Sunny skies greeted thousands, many in green, although temperatures remained chilly in the 40s.
This year's parade featured Brian Kelly as the grand marshal and George Fuller as the deputy grand marshal.
Dogs and cats throughout New Jersey await adoption.
Here is this week's collection of some of the dogs and cats in need of adoption in New Jersey.
We are now accepting dogs and cats to appear in the gallery from nonprofit shelters and rescues throughout New Jersey.
If a group wishes to participate in this weekly gallery on nj.com, please contact Greg Hatala at email@example.com or call 973-836-4922.
The Middlesex County Prosecutor's Office confirmed the investigation Monday
The Carteret Police Department may have issued more than three dozens gun permits over the past two years without running background checks on the buyers and, in five of those cases, authorities are trying to pull owners' permits.
The Middlesex County Prosecutor's Office confirmed the investigation Monday and said it has found that 38 possible permits or firearms purchaser identification cards were issued since 2015 without a complete review, including a check of mental health or criminal records.
The prosecutor's office has also filed a motion in Superior Court to revoke the permits in five cases where there are "serious statutory" issues, Middlesex County Prosecutor Andrew Carey said.
It was unclear how many background checks were done in total over that time.
Carteret officials did not respond immediately for comment.
The revelation comes amid a national debate over access to firearms in the wake of the school shooting in Parkland, Florida -- and as lawmakers here in New Jersey consider a range of gun control bills.
In New Jersey, local police departments are responsible for vetting applicants seeking firearms ID cards and handgun purchase permits by contacting references and checking mental health status. Police then submit their information to the State Police for a formal background check.
The borough police department is cooperating with the prosecutor's office, and State Police are stepping in to approve new permits as the problem is fixed locally, according to authorities.
NJ Advance Media reporter S.P. Sullivan contributed to this report.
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50 of the new officers are from Ocean and Middlesex counties Watch video
The N.J. Department of Corrections added 150 officers to its ranks during a graduation ceremony Monday morning at Patriots Theater at the War Memorial in Trenton.
The graduates of Class 242 come from 17 of New Jersey's 21 counties, with 27 of them from Ocean County, and 23 from Middlesex County.
The rest of the officers and their county of residence:
Atlantic, 4; Bergen, 14; Burlington, 7; Camden, 5; Cumberland, 2; Essex, 18; Gloucester, 3; Hudson, 9; Mercer, 4; Monmouth, 11; Morris, 3; Passaic 10; Somerset, 1; Sussex, 3; and Union, 6.
The project will mix homes, retail and research. Murphy's office said the hope is for "The Hub" to be a pipeline for science and technology talent and ideas.
It's called "The Hub" -- a redevelopment project in New Brunswick that Gov. Phil Murphy says will help realize his goal of making New Jersey a magnet for scientific and technological innovation.
Plus, he said, it will bring "lots" of new jobs to the state.
Murphy and a bevy of state, local, education, and business officials gathered Monday at Rutgers University to tout the long-planned 12-acre complex, which will mix residences, retail and research facilities.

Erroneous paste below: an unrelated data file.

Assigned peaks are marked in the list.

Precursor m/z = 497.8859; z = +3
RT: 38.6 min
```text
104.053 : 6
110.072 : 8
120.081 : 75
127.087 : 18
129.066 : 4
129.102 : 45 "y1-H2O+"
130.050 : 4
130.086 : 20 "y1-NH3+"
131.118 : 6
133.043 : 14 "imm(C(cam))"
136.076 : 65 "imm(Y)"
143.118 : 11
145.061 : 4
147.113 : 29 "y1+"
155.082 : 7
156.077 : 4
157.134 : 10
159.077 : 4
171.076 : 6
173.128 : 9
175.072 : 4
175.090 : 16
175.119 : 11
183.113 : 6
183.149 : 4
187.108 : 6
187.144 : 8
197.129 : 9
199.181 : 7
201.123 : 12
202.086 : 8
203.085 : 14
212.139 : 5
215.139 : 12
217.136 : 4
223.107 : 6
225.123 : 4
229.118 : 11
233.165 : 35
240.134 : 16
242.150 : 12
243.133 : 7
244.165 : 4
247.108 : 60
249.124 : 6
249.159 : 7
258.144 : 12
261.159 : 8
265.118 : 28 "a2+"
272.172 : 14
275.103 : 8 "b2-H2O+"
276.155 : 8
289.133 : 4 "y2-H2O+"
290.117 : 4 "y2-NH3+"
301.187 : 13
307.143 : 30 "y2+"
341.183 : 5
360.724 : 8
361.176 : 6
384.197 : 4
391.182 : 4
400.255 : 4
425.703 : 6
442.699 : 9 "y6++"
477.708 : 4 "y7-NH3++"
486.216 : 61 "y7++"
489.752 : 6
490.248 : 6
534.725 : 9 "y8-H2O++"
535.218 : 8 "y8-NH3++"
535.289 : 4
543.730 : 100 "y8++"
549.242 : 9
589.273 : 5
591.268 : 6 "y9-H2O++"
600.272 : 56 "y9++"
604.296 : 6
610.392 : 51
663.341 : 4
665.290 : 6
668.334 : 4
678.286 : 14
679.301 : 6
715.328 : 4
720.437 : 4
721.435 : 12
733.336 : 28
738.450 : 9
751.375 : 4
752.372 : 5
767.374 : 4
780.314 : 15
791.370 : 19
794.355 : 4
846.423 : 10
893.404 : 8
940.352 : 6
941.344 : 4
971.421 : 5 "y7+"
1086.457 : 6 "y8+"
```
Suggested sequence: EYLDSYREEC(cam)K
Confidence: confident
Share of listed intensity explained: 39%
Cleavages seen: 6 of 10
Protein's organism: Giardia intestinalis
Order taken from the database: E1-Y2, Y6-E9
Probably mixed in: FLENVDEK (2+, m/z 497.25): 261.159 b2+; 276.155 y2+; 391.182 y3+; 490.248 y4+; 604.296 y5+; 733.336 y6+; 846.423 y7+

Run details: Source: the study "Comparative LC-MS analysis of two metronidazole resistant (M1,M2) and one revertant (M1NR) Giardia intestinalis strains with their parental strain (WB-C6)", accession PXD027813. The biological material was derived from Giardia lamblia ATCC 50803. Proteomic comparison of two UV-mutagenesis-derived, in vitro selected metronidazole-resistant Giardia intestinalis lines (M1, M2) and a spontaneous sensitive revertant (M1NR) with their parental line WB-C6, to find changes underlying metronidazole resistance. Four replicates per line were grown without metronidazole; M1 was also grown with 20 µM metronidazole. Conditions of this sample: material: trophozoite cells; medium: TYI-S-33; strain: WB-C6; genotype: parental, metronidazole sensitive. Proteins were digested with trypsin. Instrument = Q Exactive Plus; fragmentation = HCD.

The governor's office referred to the project as a partnership between the state, private corporations, and Rutgers, New Jersey's largest university.
Murphy stressed that it falls in line with his effort to "grow the darn economy" in the Garden State -- especially what he calls the "innovation economy."
The hope, he said, is "The Hub" will attract top talent and businesses in the science and tech industries, as well as start-up companies.
Murphy added this will also be an opportunity for Rutgers, which he said is already one of the nation's best research schools, to reach "another level."
Plans for the project go back five years, and Murphy stressed that Monday was not a "ribbon-cutting ceremony."
But the governor -- a Democrat who took office in January -- said there is now a "will" to get the project moving along.
"This is the first step in a long journey that will take a long time," the governor told reporters at the news conference at Rutgers' Winants Hall. "But it is a journey that will be worth it."
Still, other details -- such as what businesses will be involved -- were scarce Monday.
Murphy said the project will be developed over "a couple of years," and he was uncertain as to who will pay for it or how much it will cost.
"It's too early to tell," the governor said.
Murphy said the New Jersey Economic Development Authority will conduct a planning and implementation study of the project and will look for partners to sign on.
The site -- owned by New Brunswick and managed by DevCo, the city's redevelopment organization -- is currently an empty lot where the Ferren mall and parking deck used to be.
It's located across from the city's train station, about halfway between New York and Trenton -- and a short drive from a system of highways that crisscross in central Jersey.
Also at the roundtable meeting were state Assembly Speaker Craig Coughlin, D-Middlesex; New Brunswick Mayor James Cahill, another Democrat; and Rutgers University President Robert Barchi.
Barchi called Murphy the "catalyst" for the project being kicked into gear.
Cahill said a 4-acre portion of the site is "shovel-ready."
Coughlin said the project will be "a wonderful economic driver" in a city that has a "history of reinventing itself."